He could do it. On this occasion he will not bag his prey. The Labour government will go out if it be defeated upon substantial issues, issues of principle, issues that really matter. It will go out if the responsible leaders of either party or any party move a direct vote of no confidence, and carry that vote. But I propose to introduce my business, knowing that I am in a minority, accepting the responsibilities of a minority, and claiming the privileges that attach to those responsibilities. If the House on matters nonessential, matters of mere opinion, matters that do not strike at the root of the proposals that we make, and do not destroy fundamentally the general intentions of the government in introducing legislation-if the House wished to vary our proposition, the House must take the responsibility for that variation-then a division on such amendments and questions as those will not be regarded as a vote of no confidence.

Topic:   COMMITTEE OF SUPPLY
Subtopic:   REFERENCE TO COMMITTEE OF CUSTOMS AND EXCISE ESTIMATES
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LIB

Ernest Lapointe (Minister of Justice and Attorney General of Canada)

Liberal

Mr. LAPOINTE:

Customs and Excise

I think, Mr, Speaker, that this principle as enunciated there is certainly a sound one, certainly when a House is composed as the present House of Commons is. Every member of the House knows how easy it is to spring a snap vote, even when the government has a large majority. It would have been' easy in the last parliament, as well as in former parliaments. No one can expect every member of the House to be in his seat during every sitting of the House. Members of parliament have their correspondence to look after; they have visitors to receive; they have departmental business to attend to, and as far as the members of the government are concerned, we have to work even during sessions of the House. It very often happens, Mr. Speaker, that I am asked by hon. gentlemen opposite to go to my room and meet them on some particular business, and my colleagues have had the same experience. We have even been asked by my hon. friends opposite to meet their constituents on business. Am I to expect that when I am there, at the request of my hon. friends opposite, their associates in the House will take advantage of my absence and take a snap vote? I do not think that would be fair.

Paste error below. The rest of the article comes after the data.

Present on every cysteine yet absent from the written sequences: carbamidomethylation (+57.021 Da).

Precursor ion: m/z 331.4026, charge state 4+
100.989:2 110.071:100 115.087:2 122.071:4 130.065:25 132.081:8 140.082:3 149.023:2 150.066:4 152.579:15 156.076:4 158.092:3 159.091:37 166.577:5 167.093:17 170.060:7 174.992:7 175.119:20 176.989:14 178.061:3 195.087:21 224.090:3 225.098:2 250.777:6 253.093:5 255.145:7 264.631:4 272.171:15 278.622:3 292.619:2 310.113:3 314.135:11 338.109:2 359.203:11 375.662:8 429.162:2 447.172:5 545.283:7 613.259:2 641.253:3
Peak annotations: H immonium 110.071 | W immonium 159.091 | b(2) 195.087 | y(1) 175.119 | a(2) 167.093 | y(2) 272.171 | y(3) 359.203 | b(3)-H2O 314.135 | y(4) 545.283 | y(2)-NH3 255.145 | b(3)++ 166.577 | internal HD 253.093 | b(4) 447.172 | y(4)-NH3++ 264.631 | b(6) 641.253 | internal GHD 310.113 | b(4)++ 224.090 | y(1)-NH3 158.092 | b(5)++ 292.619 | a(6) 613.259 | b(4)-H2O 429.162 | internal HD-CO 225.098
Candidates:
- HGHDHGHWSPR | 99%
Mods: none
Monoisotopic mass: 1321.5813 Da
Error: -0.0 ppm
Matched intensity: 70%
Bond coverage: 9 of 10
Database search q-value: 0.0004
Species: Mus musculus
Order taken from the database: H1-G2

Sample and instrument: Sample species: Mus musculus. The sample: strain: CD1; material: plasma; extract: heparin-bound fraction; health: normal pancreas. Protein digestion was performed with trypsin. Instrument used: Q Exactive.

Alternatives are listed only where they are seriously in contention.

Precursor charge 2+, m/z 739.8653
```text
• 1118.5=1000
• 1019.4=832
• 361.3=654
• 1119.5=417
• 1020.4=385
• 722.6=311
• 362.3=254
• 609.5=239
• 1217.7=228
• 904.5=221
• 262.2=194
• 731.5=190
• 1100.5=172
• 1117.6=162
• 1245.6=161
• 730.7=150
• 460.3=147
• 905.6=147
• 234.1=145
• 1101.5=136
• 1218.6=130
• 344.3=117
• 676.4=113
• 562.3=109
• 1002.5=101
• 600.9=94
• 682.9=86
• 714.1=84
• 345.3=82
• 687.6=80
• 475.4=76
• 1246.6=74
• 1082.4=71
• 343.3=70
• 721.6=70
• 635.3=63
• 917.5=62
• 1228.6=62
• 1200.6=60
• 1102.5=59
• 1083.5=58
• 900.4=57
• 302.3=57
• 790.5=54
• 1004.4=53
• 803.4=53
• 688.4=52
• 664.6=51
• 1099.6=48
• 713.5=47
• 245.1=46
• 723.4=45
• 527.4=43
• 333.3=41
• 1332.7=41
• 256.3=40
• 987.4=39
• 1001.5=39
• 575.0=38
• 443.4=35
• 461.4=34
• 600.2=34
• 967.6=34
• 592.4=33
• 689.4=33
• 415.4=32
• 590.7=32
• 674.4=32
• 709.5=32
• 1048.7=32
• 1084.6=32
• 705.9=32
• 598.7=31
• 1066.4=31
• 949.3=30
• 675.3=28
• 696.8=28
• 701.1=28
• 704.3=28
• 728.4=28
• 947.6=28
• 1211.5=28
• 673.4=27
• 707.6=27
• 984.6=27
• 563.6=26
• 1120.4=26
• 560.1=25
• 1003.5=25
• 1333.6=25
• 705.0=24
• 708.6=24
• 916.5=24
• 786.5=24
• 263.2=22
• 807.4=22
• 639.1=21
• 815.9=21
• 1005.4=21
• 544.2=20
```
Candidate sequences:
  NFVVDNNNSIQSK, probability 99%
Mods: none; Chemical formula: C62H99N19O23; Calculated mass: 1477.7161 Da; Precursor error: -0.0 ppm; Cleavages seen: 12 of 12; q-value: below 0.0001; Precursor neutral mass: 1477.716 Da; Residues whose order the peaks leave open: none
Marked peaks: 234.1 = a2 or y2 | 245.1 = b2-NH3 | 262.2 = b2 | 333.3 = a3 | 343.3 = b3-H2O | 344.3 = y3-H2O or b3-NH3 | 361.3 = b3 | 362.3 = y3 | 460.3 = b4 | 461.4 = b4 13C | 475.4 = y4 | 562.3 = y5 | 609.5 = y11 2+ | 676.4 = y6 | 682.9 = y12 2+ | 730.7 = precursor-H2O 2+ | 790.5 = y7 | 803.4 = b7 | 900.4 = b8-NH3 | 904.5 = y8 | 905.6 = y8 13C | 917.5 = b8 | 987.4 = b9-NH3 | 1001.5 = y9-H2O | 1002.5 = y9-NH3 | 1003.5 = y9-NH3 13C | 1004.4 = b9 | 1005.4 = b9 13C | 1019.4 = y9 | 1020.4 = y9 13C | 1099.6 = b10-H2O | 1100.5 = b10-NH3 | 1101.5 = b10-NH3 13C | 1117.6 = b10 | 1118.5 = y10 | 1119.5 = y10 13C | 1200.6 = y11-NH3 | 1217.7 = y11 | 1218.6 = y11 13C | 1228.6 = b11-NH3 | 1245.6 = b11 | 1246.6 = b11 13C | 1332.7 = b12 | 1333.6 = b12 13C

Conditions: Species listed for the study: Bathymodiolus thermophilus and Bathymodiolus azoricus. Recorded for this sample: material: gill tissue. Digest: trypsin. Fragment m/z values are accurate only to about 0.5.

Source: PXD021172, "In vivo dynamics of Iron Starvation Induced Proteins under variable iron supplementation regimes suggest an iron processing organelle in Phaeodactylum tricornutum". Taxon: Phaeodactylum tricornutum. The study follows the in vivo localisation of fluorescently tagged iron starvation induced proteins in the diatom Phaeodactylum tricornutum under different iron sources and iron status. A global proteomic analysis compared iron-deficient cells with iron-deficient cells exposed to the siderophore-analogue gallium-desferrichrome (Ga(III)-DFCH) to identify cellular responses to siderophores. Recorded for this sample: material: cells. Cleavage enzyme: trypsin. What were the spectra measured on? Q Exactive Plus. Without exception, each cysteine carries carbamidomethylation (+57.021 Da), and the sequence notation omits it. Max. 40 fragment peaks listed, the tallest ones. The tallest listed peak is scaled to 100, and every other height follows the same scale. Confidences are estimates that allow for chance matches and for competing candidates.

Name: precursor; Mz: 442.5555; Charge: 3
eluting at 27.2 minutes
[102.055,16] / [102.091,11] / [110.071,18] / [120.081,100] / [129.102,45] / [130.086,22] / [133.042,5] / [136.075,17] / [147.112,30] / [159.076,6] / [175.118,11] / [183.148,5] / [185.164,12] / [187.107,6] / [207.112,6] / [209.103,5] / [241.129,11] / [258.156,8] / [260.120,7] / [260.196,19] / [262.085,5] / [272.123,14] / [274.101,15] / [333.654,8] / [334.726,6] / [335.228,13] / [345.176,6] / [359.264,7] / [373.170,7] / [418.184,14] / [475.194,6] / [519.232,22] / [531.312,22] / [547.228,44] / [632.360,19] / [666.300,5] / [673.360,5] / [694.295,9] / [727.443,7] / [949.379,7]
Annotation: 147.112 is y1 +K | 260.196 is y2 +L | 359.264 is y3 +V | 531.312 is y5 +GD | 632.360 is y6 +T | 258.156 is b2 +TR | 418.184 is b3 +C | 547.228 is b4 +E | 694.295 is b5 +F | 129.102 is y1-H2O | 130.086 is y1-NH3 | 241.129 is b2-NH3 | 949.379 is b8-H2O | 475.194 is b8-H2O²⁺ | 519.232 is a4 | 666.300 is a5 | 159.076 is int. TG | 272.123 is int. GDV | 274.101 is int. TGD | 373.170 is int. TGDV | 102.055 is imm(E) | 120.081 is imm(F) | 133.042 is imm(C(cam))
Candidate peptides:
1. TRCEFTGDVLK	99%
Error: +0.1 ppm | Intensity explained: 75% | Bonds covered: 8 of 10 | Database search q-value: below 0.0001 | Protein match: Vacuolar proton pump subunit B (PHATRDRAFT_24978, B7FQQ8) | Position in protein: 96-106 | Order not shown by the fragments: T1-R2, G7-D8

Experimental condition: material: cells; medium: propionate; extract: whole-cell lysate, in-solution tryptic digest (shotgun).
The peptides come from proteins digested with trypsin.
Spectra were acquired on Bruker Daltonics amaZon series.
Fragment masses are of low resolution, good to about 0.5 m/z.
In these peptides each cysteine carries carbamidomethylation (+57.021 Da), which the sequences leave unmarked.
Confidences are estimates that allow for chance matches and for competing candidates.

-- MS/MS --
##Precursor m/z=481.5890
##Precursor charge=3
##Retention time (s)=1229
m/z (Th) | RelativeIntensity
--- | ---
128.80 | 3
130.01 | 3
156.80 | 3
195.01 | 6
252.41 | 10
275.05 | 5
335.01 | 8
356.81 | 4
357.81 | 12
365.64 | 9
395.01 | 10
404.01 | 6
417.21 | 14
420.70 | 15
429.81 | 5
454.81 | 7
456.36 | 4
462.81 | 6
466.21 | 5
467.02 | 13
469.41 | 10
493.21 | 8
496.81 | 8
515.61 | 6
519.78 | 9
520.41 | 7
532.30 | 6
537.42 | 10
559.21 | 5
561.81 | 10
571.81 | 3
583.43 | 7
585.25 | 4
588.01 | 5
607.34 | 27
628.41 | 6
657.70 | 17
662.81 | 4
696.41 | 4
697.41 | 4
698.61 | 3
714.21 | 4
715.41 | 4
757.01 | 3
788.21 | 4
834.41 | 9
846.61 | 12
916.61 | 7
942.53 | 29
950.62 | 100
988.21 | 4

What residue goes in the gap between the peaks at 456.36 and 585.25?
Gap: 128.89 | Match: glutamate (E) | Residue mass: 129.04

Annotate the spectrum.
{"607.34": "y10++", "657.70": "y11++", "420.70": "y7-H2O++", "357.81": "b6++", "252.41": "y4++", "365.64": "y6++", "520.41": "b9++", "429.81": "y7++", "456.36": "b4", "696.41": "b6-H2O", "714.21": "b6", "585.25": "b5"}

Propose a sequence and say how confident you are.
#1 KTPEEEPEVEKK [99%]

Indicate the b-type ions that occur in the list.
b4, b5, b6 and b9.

I may also say that I think this incident of yesterday may induce hon. gentlemen to consider the inconvenience of having committees sitting while the House is in session, because these committees attract not only the members who compose them, but when interesting matters are being brought up, other members of the House, who naturally go and are interested in the business. I do not think my hon. friends opposite may commend themselves upon this little experience of yesterday. If they want to defeat the government they will have to defeat it on serious matters, in a serious way, and not by reducing parliament to a game of hide and seek.

Hon. J. W. EDWARDS (Frontenac-Ad-dington) Mr. Speaker, the hon. Minister of Justice (Mr. Lapointe) has referred to Mr. Ramsay MacDonald in connection with this matter. I would remind the hon. gentleman of what happened to Ramsay MacDonald when the people had an opportunity of getting after him. I hope my hon. friend will take that to heart, and realize in good time just exactly what will happen to him and to his party when the people have a chance to get at them. The Prime Minister offered the excuse for the vote yesterday that hon. gentlemen opposite were home at supper which of course means that those hon. gentlemen thought more of their supper than they did of the government. We know that they